// setters, getters, and business logic omitted

    public void jdoPostLoad ()
        // form the InetAddress using the persistent host name
            address = InetAddress.getByName (hostName);
        catch (IOException ioe)
            throw new JDOException ("Invalid host name: " + hostName, ioe);

    public void jdoPreStore ()
        // store the host name information based on the InetAddress values
        hostName = address.getHostName ();

    public void jdoPreDelete ()
        // delete certain related devices when this object is deleted, based
        // on business logic
        PersistenceManager pm = JDOHelper.getPersistenceManager (this);
        pm.deletePersistentAll (filterDependents (devices));

4.4.2. InstanceLifecycleListener


The kodo.event package contains additional Kodo events beyond the JDO standard; see Section 9.8, “Transaction Events” of the Reference Guide.

Only persistent classes can implement the InstanceCallbacks interfaces. This makes sense for lifecycle actions such as caching internal state and deleting dependent relations, but is clumsy for cross-cutting concerns like logging and auditing. The lifecycle listener event framework solves this problem by allowing non-persistent classes to subscribe to lifecycle events. The framework consists of a common event class, a common super-interface for event listeners, and several individual listener interfaces. A concrete listener class can implement any combination of listener interfaces.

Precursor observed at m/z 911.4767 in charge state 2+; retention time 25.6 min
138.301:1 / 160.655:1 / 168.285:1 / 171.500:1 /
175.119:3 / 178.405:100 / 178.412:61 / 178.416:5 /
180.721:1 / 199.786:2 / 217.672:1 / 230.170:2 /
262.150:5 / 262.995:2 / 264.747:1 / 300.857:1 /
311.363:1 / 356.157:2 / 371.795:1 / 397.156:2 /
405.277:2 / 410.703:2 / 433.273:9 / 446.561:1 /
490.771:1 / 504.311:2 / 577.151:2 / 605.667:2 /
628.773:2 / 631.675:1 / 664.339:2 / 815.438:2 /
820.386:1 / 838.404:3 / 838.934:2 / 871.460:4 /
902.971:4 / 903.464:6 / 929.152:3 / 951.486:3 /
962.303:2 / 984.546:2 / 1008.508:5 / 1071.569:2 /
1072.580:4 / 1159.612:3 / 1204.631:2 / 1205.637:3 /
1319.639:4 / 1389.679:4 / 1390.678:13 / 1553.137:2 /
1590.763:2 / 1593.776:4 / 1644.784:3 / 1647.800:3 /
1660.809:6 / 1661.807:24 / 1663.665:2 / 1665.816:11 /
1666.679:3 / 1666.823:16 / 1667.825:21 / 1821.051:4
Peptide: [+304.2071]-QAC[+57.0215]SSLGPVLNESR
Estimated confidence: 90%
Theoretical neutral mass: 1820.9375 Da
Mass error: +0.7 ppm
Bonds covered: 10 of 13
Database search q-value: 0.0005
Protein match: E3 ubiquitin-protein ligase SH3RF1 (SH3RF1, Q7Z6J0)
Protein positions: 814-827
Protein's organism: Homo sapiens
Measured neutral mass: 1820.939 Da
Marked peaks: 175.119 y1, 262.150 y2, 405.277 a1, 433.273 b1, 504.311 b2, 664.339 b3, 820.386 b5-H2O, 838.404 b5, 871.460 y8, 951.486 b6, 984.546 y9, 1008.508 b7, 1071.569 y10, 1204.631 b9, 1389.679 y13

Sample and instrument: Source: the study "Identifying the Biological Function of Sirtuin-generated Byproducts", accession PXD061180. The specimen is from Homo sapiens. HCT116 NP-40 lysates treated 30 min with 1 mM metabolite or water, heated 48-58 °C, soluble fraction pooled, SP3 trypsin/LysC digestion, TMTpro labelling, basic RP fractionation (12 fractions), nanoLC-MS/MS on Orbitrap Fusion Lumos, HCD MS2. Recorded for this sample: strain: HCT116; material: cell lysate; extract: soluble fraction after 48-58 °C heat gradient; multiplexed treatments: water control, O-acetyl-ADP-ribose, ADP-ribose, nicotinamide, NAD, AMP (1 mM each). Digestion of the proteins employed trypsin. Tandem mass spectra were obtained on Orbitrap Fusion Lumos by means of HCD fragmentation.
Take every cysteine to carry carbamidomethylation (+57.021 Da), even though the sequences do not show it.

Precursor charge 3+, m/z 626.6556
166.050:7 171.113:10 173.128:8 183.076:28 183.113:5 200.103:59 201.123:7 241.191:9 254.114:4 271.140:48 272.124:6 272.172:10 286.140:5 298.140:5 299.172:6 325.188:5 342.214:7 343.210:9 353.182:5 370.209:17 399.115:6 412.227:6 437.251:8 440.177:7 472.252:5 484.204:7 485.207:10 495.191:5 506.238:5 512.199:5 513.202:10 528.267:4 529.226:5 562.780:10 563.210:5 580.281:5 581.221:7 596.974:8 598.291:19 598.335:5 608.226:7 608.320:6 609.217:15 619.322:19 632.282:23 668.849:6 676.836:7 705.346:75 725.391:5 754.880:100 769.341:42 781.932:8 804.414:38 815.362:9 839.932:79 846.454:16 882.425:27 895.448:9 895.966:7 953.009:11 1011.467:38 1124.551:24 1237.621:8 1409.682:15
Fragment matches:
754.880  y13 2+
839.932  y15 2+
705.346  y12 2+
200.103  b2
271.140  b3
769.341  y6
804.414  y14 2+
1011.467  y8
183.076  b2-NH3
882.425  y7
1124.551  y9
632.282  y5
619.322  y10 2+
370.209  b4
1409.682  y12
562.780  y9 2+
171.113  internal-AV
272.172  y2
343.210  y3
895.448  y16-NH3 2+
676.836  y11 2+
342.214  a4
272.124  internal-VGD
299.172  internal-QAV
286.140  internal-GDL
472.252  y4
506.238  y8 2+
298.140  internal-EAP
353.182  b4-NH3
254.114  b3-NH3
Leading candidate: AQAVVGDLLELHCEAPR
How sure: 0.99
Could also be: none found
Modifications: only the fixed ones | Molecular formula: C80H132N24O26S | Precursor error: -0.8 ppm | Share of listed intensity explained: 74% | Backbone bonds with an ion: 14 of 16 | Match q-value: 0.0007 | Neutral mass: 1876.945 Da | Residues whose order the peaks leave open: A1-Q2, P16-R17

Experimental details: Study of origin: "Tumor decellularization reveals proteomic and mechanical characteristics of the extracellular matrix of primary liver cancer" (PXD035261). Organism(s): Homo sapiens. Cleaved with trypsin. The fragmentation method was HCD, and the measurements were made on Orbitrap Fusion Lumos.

• InstanceLifecycleEvent: The event class. The source of a lifecycle event is the persistent object for which the event was triggered.

  • InstanceLifecycleListener: Common base interface for all listener types. InstanceLifecycleListener has no operations, but gives a measure of type safety when adding listener objects to a PersistenceManager or PersistenceManagerFactory. See Chapter 8, PersistenceManager and Chapter 7, PersistenceManagerFactory.

  • LoadLifecycleListener: Listens for persistent state loading events. Its postLoad method is equivalent to the InstanceCallbacks.jdoPostLoad method described above.

  • StoreLifecycleListener: Listens for persistent state flushes. Its preStore method is equivalent to the InstanceCallbacks.jdoPreStore method described above. Its postStore handler is invoked after the data for the source object has been flushed to the database. Unlike preStore, the source object is guaranteed to have a persistent identity by the time postStore is triggered.

  • ClearLifecycleListener: Receives notifications when objects clear their persistent state. Its preClear method is equivalent to InstanceCallbacks.jdoPreClear. The postClear event is sent just after the source object's state is cleared.

  • DeleteLifecycleListener: Listens for object deletion events. Its preDelete method is equivalent to InstanceCallbacks.jdoPreDelete. Its postDelete handler is triggered after the source object has transitioned to the deleted state. Access to persistent fields is not allowed in postDelete.

  • CreateLifecycleListener: The postCreate event is fired when an object first transitions from unmanaged to persistent-new, such as during a call to PersistenceManager.makePersistent.

  • DirtyLifecycleListener: Dirty events fire when an object is first modified (in JDO parlance, becomes dirty) within a transaction. The runtime invokes preDirty before applying the change to the object, and postDirty after applying the change.